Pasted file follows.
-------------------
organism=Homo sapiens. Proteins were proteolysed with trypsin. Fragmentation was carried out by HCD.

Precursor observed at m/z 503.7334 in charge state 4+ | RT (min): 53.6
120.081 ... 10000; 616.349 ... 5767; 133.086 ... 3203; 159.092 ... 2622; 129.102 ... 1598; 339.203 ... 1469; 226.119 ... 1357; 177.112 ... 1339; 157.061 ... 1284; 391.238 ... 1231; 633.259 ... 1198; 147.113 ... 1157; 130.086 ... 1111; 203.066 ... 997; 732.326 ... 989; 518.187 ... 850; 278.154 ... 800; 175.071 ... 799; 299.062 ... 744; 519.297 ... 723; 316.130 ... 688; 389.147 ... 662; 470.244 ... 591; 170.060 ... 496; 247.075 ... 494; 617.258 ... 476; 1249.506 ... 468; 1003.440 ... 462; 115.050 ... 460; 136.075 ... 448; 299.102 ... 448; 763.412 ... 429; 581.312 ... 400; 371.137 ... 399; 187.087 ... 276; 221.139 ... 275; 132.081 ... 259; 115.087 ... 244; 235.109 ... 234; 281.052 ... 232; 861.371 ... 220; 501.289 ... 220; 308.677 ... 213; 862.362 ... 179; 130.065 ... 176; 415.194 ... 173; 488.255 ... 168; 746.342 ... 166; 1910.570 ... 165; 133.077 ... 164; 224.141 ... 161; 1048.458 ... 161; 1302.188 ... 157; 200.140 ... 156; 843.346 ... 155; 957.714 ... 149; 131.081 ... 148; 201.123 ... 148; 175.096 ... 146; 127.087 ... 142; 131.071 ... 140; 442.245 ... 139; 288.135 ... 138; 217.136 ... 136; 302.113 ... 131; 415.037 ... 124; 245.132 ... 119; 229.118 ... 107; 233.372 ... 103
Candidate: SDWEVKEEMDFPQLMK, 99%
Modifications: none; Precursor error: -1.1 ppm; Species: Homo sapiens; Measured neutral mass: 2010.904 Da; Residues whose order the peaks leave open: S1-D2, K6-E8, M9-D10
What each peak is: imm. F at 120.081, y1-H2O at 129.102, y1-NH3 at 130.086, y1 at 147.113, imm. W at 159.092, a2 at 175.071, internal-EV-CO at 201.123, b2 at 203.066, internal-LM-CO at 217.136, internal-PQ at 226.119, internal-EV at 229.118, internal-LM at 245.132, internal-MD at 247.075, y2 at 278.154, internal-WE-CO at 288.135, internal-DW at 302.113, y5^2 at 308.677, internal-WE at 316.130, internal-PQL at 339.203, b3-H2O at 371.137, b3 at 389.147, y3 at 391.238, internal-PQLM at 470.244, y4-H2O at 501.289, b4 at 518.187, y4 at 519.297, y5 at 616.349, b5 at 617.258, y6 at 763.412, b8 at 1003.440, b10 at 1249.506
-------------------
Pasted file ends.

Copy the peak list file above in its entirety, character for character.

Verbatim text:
organism=Homo sapiens. Proteins were proteolysed with trypsin. Fragmentation was carried out by HCD.

Precursor observed at m/z 503.7334 in charge state 4+ | RT (min): 53.6
120.081 ... 10000; 616.349 ... 5767; 133.086 ... 3203; 159.092 ... 2622; 129.102 ... 1598; 339.203 ... 1469; 226.119 ... 1357; 177.112 ... 1339; 157.061 ... 1284; 391.238 ... 1231; 633.259 ... 1198; 147.113 ... 1157; 130.086 ... 1111; 203.066 ... 997; 732.326 ... 989; 518.187 ... 850; 278.154 ... 800; 175.071 ... 799; 299.062 ... 744; 519.297 ... 723; 316.130 ... 688; 389.147 ... 662; 470.244 ... 591; 170.060 ... 496; 247.075 ... 494; 617.258 ... 476; 1249.506 ... 468; 1003.440 ... 462; 115.050 ... 460; 136.075 ... 448; 299.102 ... 448; 763.412 ... 429; 581.312 ... 400; 371.137 ... 399; 187.087 ... 276; 221.139 ... 275; 132.081 ... 259; 115.087 ... 244; 235.109 ... 234; 281.052 ... 232; 861.371 ... 220; 501.289 ... 220; 308.677 ... 213; 862.362 ... 179; 130.065 ... 176; 415.194 ... 173; 488.255 ... 168; 746.342 ... 166; 1910.570 ... 165; 133.077 ... 164; 224.141 ... 161; 1048.458 ... 161; 1302.188 ... 157; 200.140 ... 156; 843.346 ... 155; 957.714 ... 149; 131.081 ... 148; 201.123 ... 148; 175.096 ... 146; 127.087 ... 142; 131.071 ... 140; 442.245 ... 139; 288.135 ... 138; 217.136 ... 136; 302.113 ... 131; 415.037 ... 124; 245.132 ... 119; 229.118 ... 107; 233.372 ... 103
Candidate: SDWEVKEEMDFPQLMK, 99%
Modifications: none; Precursor error: -1.1 ppm; Species: Homo sapiens; Measured neutral mass: 2010.904 Da; Residues whose order the peaks leave open: S1-D2, K6-E8, M9-D10
What each peak is: imm. F at 120.081, y1-H2O at 129.102, y1-NH3 at 130.086, y1 at 147.113, imm. W at 159.092, a2 at 175.071, internal-EV-CO at 201.123, b2 at 203.066, internal-LM-CO at 217.136, internal-PQ at 226.119, internal-EV at 229.118, internal-LM at 245.132, internal-MD at 247.075, y2 at 278.154, internal-WE-CO at 288.135, internal-DW at 302.113, y5^2 at 308.677, internal-WE at 316.130, internal-PQL at 339.203, b3-H2O at 371.137, b3 at 389.147, y3 at 391.238, internal-PQLM at 470.244, y4-H2O at 501.289, b4 at 518.187, y4 at 519.297, y5 at 616.349, b5 at 617.258, y6 at 763.412, b8 at 1003.440, b10 at 1249.506